Mindmaze - Mask of lies 3.5/5
1. Never look back
2. Breaking the chains
3. This holy war
4. Cosmic overture
5. Fading skies
6. Mask of lies
7. Dark city (Dreaming this life)
9. Destiny calls
The name Mindmaze was unknown to me until a few months ago, when I read a favorable review of one of their live performances on the BW&BK website. The positive words by a friend whose judgment I trust overcame my initial trepidation about the band name (which seems suited for a self-indulgent widdly-diddly prog act) and prompted me to investigate further. After living with the Pennsylvanians’ self-released debut CD, ‘Mask of lies’, for a few weeks, I am mighty glad I did, because Mindmaze are onto something here.
Mindmaze’s stock in trade is catchy, well-written melodic heavy metal featuring the confident, emotive and pleasant lead vocals of Sarah Teets. Fans of female fronted metal will find much to enjoy about ‘Mask of lies’, because Sarah’s voice (somewhat reminiscent of A Sound of Thunder’s Nina Osegueda, Edge of Attack’s Roxanne Gordey and Seven Kingdoms’ Sabrina Valentine) is excellent. The creative force behind Mindmaze is Sarah’s brother, guitarist/keyboardist/producer Jeff Teets. Jeff wears these different hats with a degree of skill and professionalism that belies the band’s youth and unsigned status. The songwriting on ‘Mask of lies’ pulls off the difficult feat of being varied and interesting, while also being memorable and at times epic (one song is 11 minutes long and another approaches the 9-minute mark). Not only are the guitars well-played, but the band adds the nuance of cool acoustic guitar touches that crop up from time to time. And sonically, the CD is definitely up to industry standards in all respects. Add in a couple of noteworthy guest performances from Sinister Realm’s John Gaffney and Lord’s Lord Tim, plus eye-catching cover art courtesy of Monowasp, and you’ve got all the makings of an impressive package.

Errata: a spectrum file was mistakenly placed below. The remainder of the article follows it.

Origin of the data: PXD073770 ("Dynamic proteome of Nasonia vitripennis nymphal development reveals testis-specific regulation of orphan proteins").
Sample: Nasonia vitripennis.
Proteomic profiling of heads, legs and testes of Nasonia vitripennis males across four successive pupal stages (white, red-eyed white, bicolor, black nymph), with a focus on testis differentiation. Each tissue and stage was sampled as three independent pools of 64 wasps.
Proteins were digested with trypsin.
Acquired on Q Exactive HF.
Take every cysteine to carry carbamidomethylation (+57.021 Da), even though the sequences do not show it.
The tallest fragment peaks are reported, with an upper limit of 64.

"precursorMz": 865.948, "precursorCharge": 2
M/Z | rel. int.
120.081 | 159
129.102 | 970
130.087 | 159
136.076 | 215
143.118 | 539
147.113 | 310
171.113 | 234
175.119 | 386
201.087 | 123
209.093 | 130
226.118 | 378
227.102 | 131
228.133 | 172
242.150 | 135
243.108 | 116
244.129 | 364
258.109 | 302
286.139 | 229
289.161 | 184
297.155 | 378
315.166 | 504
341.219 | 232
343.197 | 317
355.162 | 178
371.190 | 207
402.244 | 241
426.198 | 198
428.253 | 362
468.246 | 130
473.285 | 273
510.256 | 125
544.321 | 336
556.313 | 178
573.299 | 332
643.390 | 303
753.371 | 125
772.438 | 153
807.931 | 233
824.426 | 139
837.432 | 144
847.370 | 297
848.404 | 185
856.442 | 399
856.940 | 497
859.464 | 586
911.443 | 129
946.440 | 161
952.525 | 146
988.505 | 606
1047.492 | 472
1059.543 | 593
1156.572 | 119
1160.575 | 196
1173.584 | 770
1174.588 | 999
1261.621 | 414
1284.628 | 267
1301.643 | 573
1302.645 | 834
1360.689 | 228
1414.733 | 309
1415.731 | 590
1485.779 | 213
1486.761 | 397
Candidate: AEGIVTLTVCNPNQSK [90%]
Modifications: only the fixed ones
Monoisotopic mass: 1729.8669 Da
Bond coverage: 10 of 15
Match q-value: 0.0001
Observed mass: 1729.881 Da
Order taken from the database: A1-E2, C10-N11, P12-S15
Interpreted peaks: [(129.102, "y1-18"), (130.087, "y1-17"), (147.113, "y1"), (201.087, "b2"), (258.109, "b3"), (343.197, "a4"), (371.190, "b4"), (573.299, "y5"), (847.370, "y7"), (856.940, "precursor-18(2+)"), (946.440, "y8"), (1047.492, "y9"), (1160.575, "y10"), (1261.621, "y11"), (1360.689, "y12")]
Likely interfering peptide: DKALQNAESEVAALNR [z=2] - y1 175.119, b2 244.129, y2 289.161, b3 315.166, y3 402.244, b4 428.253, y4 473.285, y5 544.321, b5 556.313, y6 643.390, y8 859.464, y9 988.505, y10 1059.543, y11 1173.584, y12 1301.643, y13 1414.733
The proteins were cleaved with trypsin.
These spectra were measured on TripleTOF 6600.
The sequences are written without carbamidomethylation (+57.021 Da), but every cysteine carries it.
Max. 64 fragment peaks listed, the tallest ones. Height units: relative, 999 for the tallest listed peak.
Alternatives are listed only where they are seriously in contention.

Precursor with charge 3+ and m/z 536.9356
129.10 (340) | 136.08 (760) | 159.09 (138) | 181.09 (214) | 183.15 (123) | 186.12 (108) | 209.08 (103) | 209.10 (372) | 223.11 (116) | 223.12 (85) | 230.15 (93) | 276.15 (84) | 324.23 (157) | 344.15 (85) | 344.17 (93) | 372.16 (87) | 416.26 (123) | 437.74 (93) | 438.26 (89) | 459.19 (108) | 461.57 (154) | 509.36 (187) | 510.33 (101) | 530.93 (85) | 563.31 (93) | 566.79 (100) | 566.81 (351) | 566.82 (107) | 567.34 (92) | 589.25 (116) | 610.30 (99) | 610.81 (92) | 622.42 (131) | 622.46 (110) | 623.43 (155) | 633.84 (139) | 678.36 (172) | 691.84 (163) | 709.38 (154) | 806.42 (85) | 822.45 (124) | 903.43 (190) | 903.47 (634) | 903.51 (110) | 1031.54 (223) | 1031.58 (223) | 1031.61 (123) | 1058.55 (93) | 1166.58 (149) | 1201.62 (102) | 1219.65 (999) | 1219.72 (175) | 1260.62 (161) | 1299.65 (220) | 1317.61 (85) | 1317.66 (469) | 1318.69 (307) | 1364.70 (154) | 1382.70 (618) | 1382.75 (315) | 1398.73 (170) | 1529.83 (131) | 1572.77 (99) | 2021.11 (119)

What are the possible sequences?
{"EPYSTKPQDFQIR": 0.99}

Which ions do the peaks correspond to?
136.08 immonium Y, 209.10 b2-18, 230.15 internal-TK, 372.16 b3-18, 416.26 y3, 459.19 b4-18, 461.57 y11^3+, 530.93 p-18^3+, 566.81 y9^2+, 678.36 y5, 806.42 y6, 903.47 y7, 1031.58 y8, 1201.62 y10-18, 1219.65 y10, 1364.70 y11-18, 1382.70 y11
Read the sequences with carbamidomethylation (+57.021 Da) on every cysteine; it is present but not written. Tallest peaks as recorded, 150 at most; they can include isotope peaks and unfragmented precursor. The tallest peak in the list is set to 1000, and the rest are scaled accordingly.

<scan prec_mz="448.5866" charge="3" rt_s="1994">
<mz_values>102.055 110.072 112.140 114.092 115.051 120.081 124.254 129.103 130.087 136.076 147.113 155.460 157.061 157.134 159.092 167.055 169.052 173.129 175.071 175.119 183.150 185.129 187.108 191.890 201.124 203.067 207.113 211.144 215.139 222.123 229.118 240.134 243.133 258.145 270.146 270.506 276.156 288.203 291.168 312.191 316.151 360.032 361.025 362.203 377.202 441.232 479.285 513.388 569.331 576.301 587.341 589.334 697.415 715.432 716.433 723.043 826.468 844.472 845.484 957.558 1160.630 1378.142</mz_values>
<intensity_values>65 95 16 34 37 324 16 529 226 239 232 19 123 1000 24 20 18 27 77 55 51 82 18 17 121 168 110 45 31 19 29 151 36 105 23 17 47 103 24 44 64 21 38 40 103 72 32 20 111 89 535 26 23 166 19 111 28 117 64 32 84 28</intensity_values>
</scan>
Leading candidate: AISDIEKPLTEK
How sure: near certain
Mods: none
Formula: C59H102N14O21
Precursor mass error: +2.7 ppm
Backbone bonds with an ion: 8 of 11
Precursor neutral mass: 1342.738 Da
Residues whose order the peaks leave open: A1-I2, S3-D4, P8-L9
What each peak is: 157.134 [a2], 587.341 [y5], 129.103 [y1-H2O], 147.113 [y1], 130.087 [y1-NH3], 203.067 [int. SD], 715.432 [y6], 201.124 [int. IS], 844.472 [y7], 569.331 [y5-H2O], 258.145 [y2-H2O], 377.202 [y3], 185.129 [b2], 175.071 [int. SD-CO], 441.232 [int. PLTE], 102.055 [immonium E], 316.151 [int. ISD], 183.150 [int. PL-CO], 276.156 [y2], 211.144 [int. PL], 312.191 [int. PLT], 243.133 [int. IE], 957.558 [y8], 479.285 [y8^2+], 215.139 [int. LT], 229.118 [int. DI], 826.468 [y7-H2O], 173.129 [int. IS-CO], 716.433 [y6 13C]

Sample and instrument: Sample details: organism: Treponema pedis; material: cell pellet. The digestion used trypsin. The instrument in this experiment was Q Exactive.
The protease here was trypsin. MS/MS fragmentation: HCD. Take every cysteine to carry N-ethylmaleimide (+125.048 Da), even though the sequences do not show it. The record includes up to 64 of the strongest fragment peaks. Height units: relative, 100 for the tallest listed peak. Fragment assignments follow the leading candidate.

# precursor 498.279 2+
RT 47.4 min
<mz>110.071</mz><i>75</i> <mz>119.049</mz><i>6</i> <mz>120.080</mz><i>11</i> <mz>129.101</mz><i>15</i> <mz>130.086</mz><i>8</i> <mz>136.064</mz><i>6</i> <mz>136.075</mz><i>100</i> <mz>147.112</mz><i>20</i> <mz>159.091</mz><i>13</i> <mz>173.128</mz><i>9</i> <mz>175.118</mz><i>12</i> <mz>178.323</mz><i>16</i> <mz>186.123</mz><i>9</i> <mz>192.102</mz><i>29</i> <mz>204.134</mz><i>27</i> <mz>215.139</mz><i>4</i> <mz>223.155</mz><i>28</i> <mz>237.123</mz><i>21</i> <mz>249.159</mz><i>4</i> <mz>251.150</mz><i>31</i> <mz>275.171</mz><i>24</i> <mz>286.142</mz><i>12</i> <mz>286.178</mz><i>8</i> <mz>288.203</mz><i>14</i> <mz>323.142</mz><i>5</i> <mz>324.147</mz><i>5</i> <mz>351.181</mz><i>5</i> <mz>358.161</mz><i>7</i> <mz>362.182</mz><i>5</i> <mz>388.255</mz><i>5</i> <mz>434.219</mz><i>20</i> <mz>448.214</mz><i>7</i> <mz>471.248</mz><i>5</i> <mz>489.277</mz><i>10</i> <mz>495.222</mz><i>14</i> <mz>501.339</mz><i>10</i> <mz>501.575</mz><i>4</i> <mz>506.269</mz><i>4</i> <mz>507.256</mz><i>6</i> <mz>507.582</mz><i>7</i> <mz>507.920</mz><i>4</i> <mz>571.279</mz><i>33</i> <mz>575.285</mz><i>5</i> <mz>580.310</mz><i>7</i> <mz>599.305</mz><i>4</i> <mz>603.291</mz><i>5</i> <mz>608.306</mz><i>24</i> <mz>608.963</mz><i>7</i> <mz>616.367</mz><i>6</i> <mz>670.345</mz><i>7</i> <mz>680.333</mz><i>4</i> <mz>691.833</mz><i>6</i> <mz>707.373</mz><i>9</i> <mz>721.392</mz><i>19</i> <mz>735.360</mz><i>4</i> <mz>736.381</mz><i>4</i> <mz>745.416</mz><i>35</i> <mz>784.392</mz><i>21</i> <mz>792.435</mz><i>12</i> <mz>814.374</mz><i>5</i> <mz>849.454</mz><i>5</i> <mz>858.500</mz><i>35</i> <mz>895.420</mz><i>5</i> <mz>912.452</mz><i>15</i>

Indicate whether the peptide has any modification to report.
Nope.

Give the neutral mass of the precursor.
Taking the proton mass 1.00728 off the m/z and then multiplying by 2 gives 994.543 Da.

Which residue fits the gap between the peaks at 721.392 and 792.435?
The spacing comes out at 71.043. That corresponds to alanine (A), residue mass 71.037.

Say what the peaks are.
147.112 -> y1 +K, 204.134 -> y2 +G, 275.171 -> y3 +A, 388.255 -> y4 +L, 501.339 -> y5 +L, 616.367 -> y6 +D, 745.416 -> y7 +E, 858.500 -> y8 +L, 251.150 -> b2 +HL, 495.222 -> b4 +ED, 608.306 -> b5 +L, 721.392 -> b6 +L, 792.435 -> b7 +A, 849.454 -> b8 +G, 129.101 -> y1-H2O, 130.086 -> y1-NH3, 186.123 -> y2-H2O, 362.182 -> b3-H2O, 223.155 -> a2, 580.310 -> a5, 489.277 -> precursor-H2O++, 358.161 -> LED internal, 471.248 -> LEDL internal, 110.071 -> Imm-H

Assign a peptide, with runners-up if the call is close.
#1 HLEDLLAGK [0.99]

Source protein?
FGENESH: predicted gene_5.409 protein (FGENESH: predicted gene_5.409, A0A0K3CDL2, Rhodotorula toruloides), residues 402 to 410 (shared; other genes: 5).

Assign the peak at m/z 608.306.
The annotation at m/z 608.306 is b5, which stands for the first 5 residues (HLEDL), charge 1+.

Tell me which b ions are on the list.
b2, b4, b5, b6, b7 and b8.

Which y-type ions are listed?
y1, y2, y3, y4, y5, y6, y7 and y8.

The band’s promotional materials classify Mindmaze as “female fronted traditional/prog/power metal for fans of Iron Maiden, Queensryche, Dream Theater, Dio and Firewind.” That’s a mouthful. But it’s also accurate. Mindmaze do not anchor themselves to a particular subgenre, but instead drift from one style to the next. The opening salvo of “Never look back” and “Breaking the chains” are very much rooted in traditional metal a la classic Dio, with hooky choruses and straightforward guitar-oriented arrangements. By track 4, the keyboard-laced instrumental “Cosmic overture”, Mindmaze have shifted into full-blown prog, a style in which they further immerse the listener during portions of the meandering 11-minute “Dark city (Dreaming the life)". The title track, “Mask of lies”, goes for more of a power metal vibe. The pompous guitar/keyboard interplay on “Remember” recalls ‘Gutter ballet’-era Savatage. And the 8:45 workout, “Destiny calls”, closes out the proceedings with a Steve Harris-type epic. Songwriting versatility can be a strength, and Jeff Teets proves quite adept at writing convincing tunes in each of these different styles.
Songwriting versatility can also be a weakness, however, if the listener is not enamored of all the styles on display. Unfortunately, such is the case for this reviewer. Had ‘Mask of lies’ been stacked front to back with guitar-driven power/traditional metal tracks in the vein and quality of “Never look back”, “Breaking the chains”, “Destiny calls”, and “Mask of lies”, then I would have been a happy headbanger, indeed. But it isn’t, and I get the distinct impression that the Teets siblings and their bandmates (bassist Rich Pasqualone and drummer Kalin Schweizerhof) would have been dissatisfied had the CD been so narrowly circumscribed. I get that, and I respect it. The trouble is that, as anyone who has attended the ProgPower USA festival can attest, lots of metalheads fall on one side or the other of the power/prog dividing line, without much patience for that which lies on the other side. Trying to reach across the aisle and appease both camps on the same CD is a tricky business, yet that is where Mindmaze find themselves.
Look, none of this is intended to be even remotely negative. Mindmaze have delivered a truly impressive debut CD that has something for everyone who appreciates any part of the power/prog metal spectrum. They do everything so well that a casual listener would never believe this is a debut recording from an unsigned quartet from Pennsylvania. My hat’s off to them. Selfishly, I do wish they’d focus and refine their sound in the power/traditional mold in the future, ditching (or at least deemphasizing) the prog and keys. But Mindmaze can and should be proud of their fine efforts on ‘Mask of lies’. It will be exciting to see where they go from here...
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